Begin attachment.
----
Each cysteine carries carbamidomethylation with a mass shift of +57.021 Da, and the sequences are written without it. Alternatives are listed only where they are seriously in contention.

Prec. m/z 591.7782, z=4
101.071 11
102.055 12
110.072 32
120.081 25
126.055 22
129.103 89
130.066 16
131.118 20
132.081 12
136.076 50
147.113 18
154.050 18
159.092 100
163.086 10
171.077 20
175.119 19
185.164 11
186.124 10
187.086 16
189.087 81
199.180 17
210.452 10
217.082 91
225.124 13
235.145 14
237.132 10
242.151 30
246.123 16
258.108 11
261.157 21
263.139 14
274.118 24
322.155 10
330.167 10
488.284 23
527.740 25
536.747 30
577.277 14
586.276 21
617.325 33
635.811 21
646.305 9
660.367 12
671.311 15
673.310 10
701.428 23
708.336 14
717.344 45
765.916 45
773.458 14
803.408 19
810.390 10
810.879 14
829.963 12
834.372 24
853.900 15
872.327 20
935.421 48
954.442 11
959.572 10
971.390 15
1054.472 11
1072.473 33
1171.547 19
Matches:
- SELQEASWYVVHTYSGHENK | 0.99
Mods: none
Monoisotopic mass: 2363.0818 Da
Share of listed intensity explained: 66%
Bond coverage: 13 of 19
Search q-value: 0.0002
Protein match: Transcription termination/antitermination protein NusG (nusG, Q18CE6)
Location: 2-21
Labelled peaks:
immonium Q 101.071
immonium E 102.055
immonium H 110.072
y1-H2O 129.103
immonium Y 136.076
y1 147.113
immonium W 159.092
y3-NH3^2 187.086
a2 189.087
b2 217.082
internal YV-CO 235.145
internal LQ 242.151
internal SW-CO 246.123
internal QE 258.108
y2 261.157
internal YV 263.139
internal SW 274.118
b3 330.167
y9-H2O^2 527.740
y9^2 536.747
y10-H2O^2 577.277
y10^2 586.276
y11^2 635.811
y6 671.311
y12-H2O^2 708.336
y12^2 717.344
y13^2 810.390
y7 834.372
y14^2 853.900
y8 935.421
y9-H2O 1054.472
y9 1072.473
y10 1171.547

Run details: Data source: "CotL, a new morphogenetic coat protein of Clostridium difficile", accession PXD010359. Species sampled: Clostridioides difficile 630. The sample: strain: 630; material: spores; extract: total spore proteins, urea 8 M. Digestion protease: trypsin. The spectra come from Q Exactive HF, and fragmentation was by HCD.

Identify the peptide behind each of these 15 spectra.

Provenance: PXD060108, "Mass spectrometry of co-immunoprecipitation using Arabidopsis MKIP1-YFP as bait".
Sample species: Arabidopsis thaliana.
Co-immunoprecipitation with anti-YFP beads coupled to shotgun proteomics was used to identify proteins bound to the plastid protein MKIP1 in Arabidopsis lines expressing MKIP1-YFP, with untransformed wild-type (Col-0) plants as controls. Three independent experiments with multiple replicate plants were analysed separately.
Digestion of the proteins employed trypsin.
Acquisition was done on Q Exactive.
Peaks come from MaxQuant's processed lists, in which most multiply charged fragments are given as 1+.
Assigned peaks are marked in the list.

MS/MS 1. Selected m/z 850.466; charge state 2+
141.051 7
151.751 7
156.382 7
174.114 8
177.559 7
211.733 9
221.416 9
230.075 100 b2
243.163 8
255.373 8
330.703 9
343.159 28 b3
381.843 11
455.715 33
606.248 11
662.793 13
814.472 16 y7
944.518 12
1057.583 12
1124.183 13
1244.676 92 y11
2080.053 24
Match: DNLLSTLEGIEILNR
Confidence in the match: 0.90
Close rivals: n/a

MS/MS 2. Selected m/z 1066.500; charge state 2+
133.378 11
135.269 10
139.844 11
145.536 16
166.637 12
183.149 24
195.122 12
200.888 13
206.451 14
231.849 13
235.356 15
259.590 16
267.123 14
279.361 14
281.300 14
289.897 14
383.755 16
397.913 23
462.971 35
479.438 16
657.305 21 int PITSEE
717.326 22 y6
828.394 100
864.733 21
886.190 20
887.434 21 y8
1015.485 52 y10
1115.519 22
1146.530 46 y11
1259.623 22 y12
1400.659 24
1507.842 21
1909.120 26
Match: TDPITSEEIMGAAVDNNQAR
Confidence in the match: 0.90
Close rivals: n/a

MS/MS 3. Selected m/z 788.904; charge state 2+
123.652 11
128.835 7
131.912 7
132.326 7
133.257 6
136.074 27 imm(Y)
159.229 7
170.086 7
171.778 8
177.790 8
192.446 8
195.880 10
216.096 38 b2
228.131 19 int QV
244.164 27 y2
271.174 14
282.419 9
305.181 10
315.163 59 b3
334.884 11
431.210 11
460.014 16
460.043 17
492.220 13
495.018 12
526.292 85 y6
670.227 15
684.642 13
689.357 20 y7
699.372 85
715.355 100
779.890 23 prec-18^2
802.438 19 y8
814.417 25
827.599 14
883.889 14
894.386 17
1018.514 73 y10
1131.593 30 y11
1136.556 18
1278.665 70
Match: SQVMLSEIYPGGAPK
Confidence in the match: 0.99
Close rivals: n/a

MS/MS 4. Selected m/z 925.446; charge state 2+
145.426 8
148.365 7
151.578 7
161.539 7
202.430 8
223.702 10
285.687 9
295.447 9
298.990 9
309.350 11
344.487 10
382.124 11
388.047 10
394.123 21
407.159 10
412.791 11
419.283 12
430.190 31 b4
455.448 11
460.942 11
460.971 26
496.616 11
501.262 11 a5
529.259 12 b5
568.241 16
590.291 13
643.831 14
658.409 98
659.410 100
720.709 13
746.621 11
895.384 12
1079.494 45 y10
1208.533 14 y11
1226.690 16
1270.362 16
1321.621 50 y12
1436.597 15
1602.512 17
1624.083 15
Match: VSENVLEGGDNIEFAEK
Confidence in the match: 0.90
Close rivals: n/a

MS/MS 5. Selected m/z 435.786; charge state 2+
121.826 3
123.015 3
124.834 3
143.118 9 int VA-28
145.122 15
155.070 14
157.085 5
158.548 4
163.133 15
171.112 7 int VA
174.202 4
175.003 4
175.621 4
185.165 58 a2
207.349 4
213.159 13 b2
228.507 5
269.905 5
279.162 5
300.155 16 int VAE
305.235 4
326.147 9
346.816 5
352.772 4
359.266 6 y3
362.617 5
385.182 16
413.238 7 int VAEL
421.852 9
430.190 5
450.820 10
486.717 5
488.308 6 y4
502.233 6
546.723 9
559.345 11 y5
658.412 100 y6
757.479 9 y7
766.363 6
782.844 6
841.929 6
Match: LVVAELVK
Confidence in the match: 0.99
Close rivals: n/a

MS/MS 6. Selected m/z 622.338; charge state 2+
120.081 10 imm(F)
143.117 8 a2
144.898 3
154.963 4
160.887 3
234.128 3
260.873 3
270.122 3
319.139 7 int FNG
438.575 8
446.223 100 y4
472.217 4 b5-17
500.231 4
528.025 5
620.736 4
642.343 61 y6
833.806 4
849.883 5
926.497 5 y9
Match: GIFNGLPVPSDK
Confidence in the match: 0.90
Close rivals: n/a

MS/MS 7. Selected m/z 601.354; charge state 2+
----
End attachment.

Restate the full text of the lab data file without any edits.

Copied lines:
Each cysteine carries carbamidomethylation with a mass shift of +57.021 Da, and the sequences are written without it. Alternatives are listed only where they are seriously in contention.

Prec. m/z 591.7782, z=4
101.071 11
102.055 12
110.072 32
120.081 25
126.055 22
129.103 89
130.066 16
131.118 20
132.081 12
136.076 50
147.113 18
154.050 18
159.092 100
163.086 10
171.077 20
175.119 19
185.164 11
186.124 10
187.086 16
189.087 81
199.180 17
210.452 10
217.082 91
225.124 13
235.145 14
237.132 10
242.151 30
246.123 16
258.108 11
261.157 21
263.139 14
274.118 24
322.155 10
330.167 10
488.284 23
527.740 25
536.747 30
577.277 14
586.276 21
617.325 33
635.811 21
646.305 9
660.367 12
671.311 15
673.310 10
701.428 23
708.336 14
717.344 45
765.916 45
773.458 14
803.408 19
810.390 10
810.879 14
829.963 12
834.372 24
853.900 15
872.327 20
935.421 48
954.442 11
959.572 10
971.390 15
1054.472 11
1072.473 33
1171.547 19
Matches:
- SELQEASWYVVHTYSGHENK | 0.99
Mods: none
Monoisotopic mass: 2363.0818 Da
Share of listed intensity explained: 66%
Bond coverage: 13 of 19
Search q-value: 0.0002
Protein match: Transcription termination/antitermination protein NusG (nusG, Q18CE6)
Location: 2-21
Labelled peaks:
immonium Q 101.071
immonium E 102.055
immonium H 110.072
y1-H2O 129.103
immonium Y 136.076
y1 147.113
immonium W 159.092
y3-NH3^2 187.086
a2 189.087
b2 217.082
internal YV-CO 235.145
internal LQ 242.151
internal SW-CO 246.123
internal QE 258.108
y2 261.157
internal YV 263.139
internal SW 274.118
b3 330.167
y9-H2O^2 527.740
y9^2 536.747
y10-H2O^2 577.277
y10^2 586.276
y11^2 635.811
y6 671.311
y12-H2O^2 708.336
y12^2 717.344
y13^2 810.390
y7 834.372
y14^2 853.900
y8 935.421
y9-H2O 1054.472
y9 1072.473
y10 1171.547

Run details: Data source: "CotL, a new morphogenetic coat protein of Clostridium difficile", accession PXD010359. Species sampled: Clostridioides difficile 630. The sample: strain: 630; material: spores; extract: total spore proteins, urea 8 M. Digestion protease: trypsin. The spectra come from Q Exactive HF, and fragmentation was by HCD.

Identify the peptide behind each of these 15 spectra.

Provenance: PXD060108, "Mass spectrometry of co-immunoprecipitation using Arabidopsis MKIP1-YFP as bait".
Sample species: Arabidopsis thaliana.
Co-immunoprecipitation with anti-YFP beads coupled to shotgun proteomics was used to identify proteins bound to the plastid protein MKIP1 in Arabidopsis lines expressing MKIP1-YFP, with untransformed wild-type (Col-0) plants as controls. Three independent experiments with multiple replicate plants were analysed separately.
Digestion of the proteins employed trypsin.
Acquisition was done on Q Exactive.
Peaks come from MaxQuant's processed lists, in which most multiply charged fragments are given as 1+.
Assigned peaks are marked in the list.

MS/MS 1. Selected m/z 850.466; charge state 2+
141.051 7
151.751 7
156.382 7
174.114 8
177.559 7
211.733 9
221.416 9
230.075 100 b2
243.163 8
255.373 8
330.703 9
343.159 28 b3
381.843 11
455.715 33
606.248 11
662.793 13
814.472 16 y7
944.518 12
1057.583 12
1124.183 13
1244.676 92 y11
2080.053 24
Match: DNLLSTLEGIEILNR
Confidence in the match: 0.90
Close rivals: n/a

MS/MS 2. Selected m/z 1066.500; charge state 2+
133.378 11
135.269 10
139.844 11
145.536 16
166.637 12
183.149 24
195.122 12
200.888 13
206.451 14
231.849 13
235.356 15
259.590 16
267.123 14
279.361 14
281.300 14
289.897 14
383.755 16
397.913 23
462.971 35
479.438 16
657.305 21 int PITSEE
717.326 22 y6
828.394 100
864.733 21
886.190 20
887.434 21 y8
1015.485 52 y10
1115.519 22
1146.530 46 y11
1259.623 22 y12
1400.659 24
1507.842 21
1909.120 26
Match: TDPITSEEIMGAAVDNNQAR
Confidence in the match: 0.90
Close rivals: n/a

MS/MS 3. Selected m/z 788.904; charge state 2+
123.652 11
128.835 7
131.912 7
132.326 7
133.257 6
136.074 27 imm(Y)
159.229 7
170.086 7
171.778 8
177.790 8
192.446 8
195.880 10
216.096 38 b2
228.131 19 int QV
244.164 27 y2
271.174 14
282.419 9
305.181 10
315.163 59 b3
334.884 11
431.210 11
460.014 16
460.043 17
492.220 13
495.018 12
526.292 85 y6
670.227 15
684.642 13
689.357 20 y7
699.372 85
715.355 100
779.890 23 prec-18^2
802.438 19 y8
814.417 25
827.599 14
883.889 14
894.386 17
1018.514 73 y10
1131.593 30 y11
1136.556 18
1278.665 70
Match: SQVMLSEIYPGGAPK
Confidence in the match: 0.99
Close rivals: n/a

MS/MS 4. Selected m/z 925.446; charge state 2+
145.426 8
148.365 7
151.578 7
161.539 7
202.430 8
223.702 10
285.687 9
295.447 9
298.990 9
309.350 11
344.487 10
382.124 11
388.047 10
394.123 21
407.159 10
412.791 11
419.283 12
430.190 31 b4
455.448 11
460.942 11
460.971 26
496.616 11
501.262 11 a5
529.259 12 b5
568.241 16
590.291 13
643.831 14
658.409 98
659.410 100
720.709 13
746.621 11
895.384 12
1079.494 45 y10
1208.533 14 y11
1226.690 16
1270.362 16
1321.621 50 y12
1436.597 15
1602.512 17
1624.083 15
Match: VSENVLEGGDNIEFAEK
Confidence in the match: 0.90
Close rivals: n/a

MS/MS 5. Selected m/z 435.786; charge state 2+
121.826 3
123.015 3
124.834 3
143.118 9 int VA-28
145.122 15
155.070 14
157.085 5
158.548 4
163.133 15
171.112 7 int VA
174.202 4
175.003 4
175.621 4
185.165 58 a2
207.349 4
213.159 13 b2
228.507 5
269.905 5
279.162 5
300.155 16 int VAE
305.235 4
326.147 9
346.816 5
352.772 4
359.266 6 y3
362.617 5
385.182 16
413.238 7 int VAEL
421.852 9
430.190 5
450.820 10
486.717 5
488.308 6 y4
502.233 6
546.723 9
559.345 11 y5
658.412 100 y6
757.479 9 y7
766.363 6
782.844 6
841.929 6
Match: LVVAELVK
Confidence in the match: 0.99
Close rivals: n/a

MS/MS 6. Selected m/z 622.338; charge state 2+
120.081 10 imm(F)
143.117 8 a2
144.898 3
154.963 4
160.887 3
234.128 3
260.873 3
270.122 3
319.139 7 int FNG
438.575 8
446.223 100 y4
472.217 4 b5-17
500.231 4
528.025 5
620.736 4
642.343 61 y6
833.806 4
849.883 5
926.497 5 y9
Match: GIFNGLPVPSDK
Confidence in the match: 0.90
Close rivals: n/a

MS/MS 7. Selected m/z 601.354; charge state 2+